Politics 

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Colorado Moves to Crack Down on Homegrown Cannabis

This story was updated Tuesday, March 7, 2017, at 1:32 p.m.

 

DENVER (AP) — Colorado is moving toward limiting growing marijuana at home under a bill that sets a max of 12 plants per residential property.

A House committee voted 11-2 Monday to curb the nation’s most generous allowances for growing cannabis at home.

Colorado currently allows medical marijuana patients to grow up to 99 plants, far beyond other marijuana states, and it also allows recreational users to group their allotted six plants into massive co-ops, entire greenhouses of cannabis that aren’t tracked or taxed.

“It's re-criminalizing something that's already legal here in Colorado.”
Ashley Weber, Colorado NORML

Some jurisdictions including Denver already limit homes to 12 marijuana plants.

But sponsors say lower limits are needed statewide to avoid attracting black-market growers. Of the 28 states that allow medical marijuana, none but Colorado allows patients to have more than 16 plants growing in their homes.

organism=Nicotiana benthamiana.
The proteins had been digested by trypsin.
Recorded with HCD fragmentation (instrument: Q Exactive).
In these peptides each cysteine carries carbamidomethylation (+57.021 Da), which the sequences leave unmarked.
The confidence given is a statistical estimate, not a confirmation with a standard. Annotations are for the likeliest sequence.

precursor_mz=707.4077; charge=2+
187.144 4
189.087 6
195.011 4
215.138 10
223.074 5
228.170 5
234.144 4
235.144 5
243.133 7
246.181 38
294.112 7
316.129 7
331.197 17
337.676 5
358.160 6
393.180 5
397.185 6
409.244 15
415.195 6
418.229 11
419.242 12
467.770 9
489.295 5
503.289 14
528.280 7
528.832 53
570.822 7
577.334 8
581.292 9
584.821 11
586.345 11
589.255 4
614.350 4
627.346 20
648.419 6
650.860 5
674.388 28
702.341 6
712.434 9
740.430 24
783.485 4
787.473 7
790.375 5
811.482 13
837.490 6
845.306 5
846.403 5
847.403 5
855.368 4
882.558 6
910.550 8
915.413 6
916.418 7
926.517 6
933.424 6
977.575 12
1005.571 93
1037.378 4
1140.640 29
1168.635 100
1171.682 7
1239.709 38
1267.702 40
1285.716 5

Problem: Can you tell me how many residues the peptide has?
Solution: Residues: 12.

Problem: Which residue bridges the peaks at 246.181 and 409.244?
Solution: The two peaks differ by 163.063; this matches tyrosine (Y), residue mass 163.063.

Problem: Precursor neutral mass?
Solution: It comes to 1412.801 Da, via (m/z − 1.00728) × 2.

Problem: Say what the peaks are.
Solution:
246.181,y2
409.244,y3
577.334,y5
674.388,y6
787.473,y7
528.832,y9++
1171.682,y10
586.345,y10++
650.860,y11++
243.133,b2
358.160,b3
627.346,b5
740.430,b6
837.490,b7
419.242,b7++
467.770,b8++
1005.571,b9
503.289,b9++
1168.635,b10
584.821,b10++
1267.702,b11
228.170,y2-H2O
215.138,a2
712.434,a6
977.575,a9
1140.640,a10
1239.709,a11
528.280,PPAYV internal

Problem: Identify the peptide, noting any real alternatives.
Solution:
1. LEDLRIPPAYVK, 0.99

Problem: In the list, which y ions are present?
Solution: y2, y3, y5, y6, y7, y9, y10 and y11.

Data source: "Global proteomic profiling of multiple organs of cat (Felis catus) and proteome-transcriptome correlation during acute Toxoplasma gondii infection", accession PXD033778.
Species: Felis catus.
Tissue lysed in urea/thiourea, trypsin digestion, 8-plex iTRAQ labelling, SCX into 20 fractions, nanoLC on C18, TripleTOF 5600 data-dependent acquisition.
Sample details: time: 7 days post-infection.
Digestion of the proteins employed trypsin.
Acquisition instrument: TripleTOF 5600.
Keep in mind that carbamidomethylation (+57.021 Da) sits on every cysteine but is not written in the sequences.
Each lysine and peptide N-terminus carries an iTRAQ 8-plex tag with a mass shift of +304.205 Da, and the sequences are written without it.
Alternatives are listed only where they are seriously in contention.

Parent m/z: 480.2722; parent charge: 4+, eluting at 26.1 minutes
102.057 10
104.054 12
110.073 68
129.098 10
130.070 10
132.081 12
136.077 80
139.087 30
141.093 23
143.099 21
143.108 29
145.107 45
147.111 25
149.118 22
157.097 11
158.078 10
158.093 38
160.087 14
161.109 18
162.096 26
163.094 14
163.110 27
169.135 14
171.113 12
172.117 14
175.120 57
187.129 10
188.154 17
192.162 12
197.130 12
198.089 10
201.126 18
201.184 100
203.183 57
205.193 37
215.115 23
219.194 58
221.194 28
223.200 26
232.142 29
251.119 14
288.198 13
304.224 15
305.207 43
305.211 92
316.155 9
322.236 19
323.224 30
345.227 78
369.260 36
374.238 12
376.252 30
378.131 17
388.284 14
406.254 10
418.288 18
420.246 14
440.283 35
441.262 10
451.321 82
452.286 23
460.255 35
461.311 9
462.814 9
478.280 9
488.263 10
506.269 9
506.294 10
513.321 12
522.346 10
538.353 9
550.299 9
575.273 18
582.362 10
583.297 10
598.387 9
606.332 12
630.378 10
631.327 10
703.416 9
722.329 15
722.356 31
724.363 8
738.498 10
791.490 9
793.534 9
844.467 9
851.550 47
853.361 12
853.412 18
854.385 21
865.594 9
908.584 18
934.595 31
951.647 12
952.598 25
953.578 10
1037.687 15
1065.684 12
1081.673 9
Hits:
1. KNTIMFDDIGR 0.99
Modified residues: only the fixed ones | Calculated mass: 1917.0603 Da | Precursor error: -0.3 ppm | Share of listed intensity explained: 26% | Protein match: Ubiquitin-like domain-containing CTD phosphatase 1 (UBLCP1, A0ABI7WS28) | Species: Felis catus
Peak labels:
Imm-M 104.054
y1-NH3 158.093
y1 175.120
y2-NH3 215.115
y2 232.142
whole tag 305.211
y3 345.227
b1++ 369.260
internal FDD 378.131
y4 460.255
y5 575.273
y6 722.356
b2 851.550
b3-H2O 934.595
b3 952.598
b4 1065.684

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“Colorado home-grow laws position Colorado as an attractive market for criminal operations,” said Rep. Cole Wist, R-Centennial.

Others argued that the lax plant rules prompt neighbor complaints about odors and possible fire danger from strained power supplies.

“We’re not here to deprive anyone of medicine … our concern is the effect that it has on neighborhoods,” said Fort Collins Police Detective Jim Lenderts.

The bill approved Monday night would still allow large-scale grows, just not in residential areas. It now awaits a vote by the full House.

Lawmakers were also considering a bill to give law enforcement more money to pursue black-market cannabis.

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Deputies of Gov. John Hickenlooper testified that federal uncertainty about the future of marijuana makes it important for states violating federal drug law to impose limits. Attorney General Jeff Sessions and other members of the Trump Administration have said states should not be allowed to flout the federal Controlled Substances Act.

“In the midst of uncertainty at the federal level … we think it’s imperative” that Colorado show it can regulate cannabis, said Mark Bolton, the governor’s marijuana adviser.

But the bill passed only after medical marijuana users testified for hours that the limit would force them into the more expensive commercial market. Colorado has some 19,000 medical marijuana patients whose doctors have recommended a high number of plants in order to produce cannabis oils and other medical treatments.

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“It’s re-criminalizing something that’s already legal here in Colorado,” said Ashley Weber, head of Colorado NORML.

Lawmakers amended the bill to make it a misdemeanor, not a felony, to be caught with too many plants on the first offense.

“Colorado has the most liberal laws in the country on this,” said Rep. KC Becker, D-Boulder.